Retired Supreme Court Senior Associate Justice Antonio Carpio on Thursday, March 24, called for the Bureau of Internal Revenue (BIR) to file a criminal case against former Senator Ferdinand Marcos Jr. for failing to pay his family’s P203-billion estate tax debt.
He explained that Marcos can be jailed for the failure to settle the debt because “there is a basis” as the country’s tax code said “it is the legal obligation of the administrator to pay the tax.”
The tax code and revenue relegation is clear on this one thing, Carpio added, that the heirs of the Marcos “are primarily liable to pay the estate tax because they are in control of the assets of the estate.”
The Marcos heirs can be imprisoned up to 10 years for their family’s failure to pay the estate tax.
“That’s why I’m saying the BIR, if it wants to, now it can file a criminal case. And I think it’s time because 25 years almost, almost a quarter of a century they have not paid the tax,” Carpio said during a virtual Tapatan forum of opposition coalition 1Sambayan.
“Ano pa ang hinihintay ng BIR? File-an na nila ng (What is the BIR waiting for? File a) criminal case. That’s the last thing they can do. They should now file a criminal case,” he added.
Despite the confirmation from BIR Commissioner Caesar Dulay that they sent a demand letter to the Marcos family in December last year, the former High Court magistrate said this is not enough because 25 years have passed and “nothing happened.”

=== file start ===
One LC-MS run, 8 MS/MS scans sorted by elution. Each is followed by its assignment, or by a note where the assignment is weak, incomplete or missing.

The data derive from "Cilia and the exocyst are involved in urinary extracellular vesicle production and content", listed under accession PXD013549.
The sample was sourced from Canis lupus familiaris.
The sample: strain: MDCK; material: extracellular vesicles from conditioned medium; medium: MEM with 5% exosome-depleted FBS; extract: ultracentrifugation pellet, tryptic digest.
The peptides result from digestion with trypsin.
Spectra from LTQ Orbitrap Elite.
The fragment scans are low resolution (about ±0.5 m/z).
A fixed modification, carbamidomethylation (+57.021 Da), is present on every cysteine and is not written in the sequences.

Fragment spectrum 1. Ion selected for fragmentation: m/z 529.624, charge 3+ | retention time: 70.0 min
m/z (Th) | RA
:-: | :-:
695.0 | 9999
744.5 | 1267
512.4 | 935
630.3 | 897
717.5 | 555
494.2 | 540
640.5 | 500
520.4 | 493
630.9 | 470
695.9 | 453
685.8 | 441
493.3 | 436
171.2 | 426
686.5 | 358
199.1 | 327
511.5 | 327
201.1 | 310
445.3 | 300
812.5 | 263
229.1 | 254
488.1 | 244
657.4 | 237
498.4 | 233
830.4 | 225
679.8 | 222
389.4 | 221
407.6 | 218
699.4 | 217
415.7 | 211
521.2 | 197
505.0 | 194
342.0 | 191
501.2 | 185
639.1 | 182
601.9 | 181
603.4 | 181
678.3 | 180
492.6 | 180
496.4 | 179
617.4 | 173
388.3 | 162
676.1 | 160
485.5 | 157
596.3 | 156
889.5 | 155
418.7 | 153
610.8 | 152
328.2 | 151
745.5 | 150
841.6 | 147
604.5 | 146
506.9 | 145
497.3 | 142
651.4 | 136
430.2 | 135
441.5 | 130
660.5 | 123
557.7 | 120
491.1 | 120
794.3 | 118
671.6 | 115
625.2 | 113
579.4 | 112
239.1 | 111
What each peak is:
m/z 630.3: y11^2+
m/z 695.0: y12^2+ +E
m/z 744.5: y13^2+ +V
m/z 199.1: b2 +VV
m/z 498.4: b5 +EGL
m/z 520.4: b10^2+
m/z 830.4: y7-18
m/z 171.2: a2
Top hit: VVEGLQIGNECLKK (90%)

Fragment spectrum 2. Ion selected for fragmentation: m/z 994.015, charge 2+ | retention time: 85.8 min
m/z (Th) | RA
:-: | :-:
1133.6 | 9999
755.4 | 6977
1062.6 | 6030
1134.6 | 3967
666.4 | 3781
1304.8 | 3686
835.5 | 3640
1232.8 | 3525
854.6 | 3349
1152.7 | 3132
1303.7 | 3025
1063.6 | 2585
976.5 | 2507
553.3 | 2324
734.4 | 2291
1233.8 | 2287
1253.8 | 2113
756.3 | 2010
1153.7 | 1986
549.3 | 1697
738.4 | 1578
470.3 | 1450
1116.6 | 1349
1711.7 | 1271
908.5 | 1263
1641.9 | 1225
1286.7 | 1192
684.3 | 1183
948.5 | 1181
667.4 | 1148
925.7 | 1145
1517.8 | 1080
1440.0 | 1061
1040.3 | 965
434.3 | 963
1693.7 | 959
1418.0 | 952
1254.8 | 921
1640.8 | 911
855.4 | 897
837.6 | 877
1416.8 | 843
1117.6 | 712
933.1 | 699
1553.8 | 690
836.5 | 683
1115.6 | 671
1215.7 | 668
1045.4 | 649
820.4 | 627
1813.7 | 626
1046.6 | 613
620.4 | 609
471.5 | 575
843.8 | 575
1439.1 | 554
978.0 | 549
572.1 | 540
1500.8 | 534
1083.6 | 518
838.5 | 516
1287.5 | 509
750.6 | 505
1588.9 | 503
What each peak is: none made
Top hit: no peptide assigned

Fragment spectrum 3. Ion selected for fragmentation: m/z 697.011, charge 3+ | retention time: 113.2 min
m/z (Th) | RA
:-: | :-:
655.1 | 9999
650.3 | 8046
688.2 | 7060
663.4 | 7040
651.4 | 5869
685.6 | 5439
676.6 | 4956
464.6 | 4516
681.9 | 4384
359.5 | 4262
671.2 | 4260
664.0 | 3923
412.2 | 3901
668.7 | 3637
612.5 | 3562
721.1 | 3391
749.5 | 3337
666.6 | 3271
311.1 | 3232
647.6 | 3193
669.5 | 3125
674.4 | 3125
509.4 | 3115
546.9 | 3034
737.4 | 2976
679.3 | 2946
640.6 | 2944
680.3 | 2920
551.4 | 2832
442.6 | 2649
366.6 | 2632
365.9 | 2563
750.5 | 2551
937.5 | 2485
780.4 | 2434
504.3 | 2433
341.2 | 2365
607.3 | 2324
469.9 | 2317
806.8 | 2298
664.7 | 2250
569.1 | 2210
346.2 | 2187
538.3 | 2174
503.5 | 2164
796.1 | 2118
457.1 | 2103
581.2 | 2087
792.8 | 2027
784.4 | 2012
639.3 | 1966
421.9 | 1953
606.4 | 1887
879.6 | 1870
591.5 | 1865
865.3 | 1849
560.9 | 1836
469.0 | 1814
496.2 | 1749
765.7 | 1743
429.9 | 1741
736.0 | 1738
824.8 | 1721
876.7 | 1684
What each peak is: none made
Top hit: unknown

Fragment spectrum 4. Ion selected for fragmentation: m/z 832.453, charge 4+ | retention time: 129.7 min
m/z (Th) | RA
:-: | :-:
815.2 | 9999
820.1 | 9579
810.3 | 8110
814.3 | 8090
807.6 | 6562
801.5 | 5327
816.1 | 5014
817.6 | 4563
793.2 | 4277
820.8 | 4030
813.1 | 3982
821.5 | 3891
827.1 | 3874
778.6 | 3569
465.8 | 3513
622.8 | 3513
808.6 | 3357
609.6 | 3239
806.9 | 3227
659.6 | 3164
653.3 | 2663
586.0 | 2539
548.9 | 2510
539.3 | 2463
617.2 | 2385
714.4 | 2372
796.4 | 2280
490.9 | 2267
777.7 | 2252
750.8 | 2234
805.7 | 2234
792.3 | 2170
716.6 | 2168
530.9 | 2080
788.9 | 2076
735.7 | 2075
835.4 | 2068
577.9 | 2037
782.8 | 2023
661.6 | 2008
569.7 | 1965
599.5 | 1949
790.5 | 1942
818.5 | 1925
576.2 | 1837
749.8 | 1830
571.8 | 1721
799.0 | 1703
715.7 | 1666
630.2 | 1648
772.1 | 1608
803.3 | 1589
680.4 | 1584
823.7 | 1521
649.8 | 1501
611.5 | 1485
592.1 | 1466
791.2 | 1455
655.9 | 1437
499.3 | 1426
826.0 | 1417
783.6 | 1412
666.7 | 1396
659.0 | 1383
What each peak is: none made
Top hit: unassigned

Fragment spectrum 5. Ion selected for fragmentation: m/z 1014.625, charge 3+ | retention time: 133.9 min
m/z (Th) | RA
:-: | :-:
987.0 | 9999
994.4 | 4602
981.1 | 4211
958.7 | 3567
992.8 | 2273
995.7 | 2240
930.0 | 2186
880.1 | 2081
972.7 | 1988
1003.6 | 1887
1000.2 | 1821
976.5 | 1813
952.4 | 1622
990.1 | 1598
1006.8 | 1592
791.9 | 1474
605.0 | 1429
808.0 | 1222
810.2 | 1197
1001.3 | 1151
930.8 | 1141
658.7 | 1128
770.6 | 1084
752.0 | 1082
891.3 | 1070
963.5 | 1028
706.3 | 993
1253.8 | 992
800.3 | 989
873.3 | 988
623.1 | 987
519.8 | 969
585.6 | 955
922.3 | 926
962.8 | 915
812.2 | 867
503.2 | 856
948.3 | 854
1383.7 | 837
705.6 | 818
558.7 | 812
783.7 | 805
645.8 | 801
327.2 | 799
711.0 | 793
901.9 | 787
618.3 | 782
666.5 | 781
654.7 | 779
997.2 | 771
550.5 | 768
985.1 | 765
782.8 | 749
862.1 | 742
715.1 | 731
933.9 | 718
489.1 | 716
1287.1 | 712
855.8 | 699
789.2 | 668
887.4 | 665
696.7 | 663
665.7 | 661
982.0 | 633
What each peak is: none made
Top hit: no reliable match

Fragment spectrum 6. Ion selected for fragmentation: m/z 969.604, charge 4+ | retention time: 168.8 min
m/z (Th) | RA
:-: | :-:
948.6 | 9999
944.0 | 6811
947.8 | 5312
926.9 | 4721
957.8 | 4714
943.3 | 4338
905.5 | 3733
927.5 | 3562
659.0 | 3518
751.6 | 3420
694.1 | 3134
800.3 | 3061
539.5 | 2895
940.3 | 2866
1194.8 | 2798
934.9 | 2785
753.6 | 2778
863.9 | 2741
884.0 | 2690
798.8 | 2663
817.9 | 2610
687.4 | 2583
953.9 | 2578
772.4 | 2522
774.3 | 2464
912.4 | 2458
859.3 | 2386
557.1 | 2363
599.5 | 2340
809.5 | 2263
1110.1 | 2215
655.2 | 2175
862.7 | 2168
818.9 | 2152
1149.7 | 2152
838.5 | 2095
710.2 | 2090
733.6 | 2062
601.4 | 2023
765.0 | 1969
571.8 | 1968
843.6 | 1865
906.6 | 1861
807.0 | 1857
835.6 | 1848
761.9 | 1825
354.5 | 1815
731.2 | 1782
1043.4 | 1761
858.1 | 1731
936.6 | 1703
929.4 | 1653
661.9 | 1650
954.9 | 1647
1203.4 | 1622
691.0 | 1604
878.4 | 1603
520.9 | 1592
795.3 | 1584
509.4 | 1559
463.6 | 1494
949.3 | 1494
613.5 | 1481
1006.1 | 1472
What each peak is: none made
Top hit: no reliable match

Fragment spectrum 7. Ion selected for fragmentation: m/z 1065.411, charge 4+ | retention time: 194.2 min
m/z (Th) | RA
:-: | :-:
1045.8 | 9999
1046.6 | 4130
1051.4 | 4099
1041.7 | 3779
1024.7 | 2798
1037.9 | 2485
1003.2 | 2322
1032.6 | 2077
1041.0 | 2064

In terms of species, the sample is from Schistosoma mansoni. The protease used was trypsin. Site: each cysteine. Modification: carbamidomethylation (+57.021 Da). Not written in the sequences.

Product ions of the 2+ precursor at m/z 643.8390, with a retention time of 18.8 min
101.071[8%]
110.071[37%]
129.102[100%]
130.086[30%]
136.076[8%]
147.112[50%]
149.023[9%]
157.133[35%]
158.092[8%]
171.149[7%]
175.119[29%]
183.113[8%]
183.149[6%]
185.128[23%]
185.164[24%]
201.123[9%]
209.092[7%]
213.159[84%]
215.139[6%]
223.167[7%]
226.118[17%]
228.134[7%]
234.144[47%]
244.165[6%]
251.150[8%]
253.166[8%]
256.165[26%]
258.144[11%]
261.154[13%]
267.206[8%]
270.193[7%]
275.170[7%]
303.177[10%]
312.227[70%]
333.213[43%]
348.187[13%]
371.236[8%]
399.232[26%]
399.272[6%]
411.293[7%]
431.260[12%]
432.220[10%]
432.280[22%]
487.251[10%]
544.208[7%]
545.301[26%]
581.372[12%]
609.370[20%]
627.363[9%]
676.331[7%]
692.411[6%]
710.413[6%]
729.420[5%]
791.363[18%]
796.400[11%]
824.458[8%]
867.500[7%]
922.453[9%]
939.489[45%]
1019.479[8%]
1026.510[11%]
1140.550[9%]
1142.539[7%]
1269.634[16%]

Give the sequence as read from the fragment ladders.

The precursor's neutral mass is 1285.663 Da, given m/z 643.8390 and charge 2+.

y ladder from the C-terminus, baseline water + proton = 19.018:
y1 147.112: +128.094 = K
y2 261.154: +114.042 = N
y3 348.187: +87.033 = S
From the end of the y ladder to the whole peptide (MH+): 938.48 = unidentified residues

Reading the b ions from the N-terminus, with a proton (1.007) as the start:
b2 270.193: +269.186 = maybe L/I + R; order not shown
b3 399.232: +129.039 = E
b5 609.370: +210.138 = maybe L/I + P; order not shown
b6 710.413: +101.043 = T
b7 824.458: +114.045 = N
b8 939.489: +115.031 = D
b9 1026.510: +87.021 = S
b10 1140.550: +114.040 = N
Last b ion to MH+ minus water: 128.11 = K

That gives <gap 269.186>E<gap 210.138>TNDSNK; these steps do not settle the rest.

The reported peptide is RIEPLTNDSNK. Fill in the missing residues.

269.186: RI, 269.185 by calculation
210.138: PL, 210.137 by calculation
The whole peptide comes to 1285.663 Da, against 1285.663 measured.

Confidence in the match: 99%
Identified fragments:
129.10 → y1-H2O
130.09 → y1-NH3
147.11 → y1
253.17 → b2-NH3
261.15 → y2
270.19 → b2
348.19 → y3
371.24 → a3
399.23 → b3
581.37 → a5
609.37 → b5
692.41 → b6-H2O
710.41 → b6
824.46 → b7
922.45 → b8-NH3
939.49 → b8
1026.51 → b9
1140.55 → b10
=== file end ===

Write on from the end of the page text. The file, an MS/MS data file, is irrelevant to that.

“It’s time to do the—to enforce it by a criminal case, that’s the last step. You’re now in the last step, 25 years na,” Carpio stressed.
He emphasized the urgency of the issue because if Marcos wins in May 2022, he noted the P203 billion “will be gone forever.”
Former BIR Commissioner Kim Henares agreed with the “remedy” but pointed out that should Marcos win, there will be a “presidential immunity, (so) you will not be able to file a criminal case.”
Henares, who was a guest at the 1Sambayan forum, also lamented the possibility of the former senator winning without paying his family’s due taxes.
The issue stemmed from the P23.29 billion of estate taxes that the heirs of former President Ferdinand Marcos neglected to pay. With accrued interests, this has now ballooned to P203.819 billion.
In 1997, the Supreme Court (SC) affirmed a Court of Appeals (CA) ruling dismissing the Marcoses’ plea against a 1993 levy and sale on 11 Tacloban properties meant to settle the delinquent tax debt.
Under the law, the written demand has to be renewed every five years for the debt to be collectible.
“If you’re a president of the country, you have to set an example in terms of taxation because government can’t run without taxes. You can’t fix the roads, you can’t pay the salaries of employees, the soldiers, the teachers unless you collect taxes. And so you must set an example to the citizens, pay your taxes,” Carpio said.
“But if you yourself you owe the government P203 billion and counting, ‘sasabihin nila eh bakit yung presidente natin hindi nagbabayad ng buwis? Bakit tayo lang (they will say ‘why is our president not paying taxes? Why only us)?’ You’re the father of the nation, you set an example. The voters should understand that. I mean do they want a president who will teach the people not to pay the taxes by his example,” he added.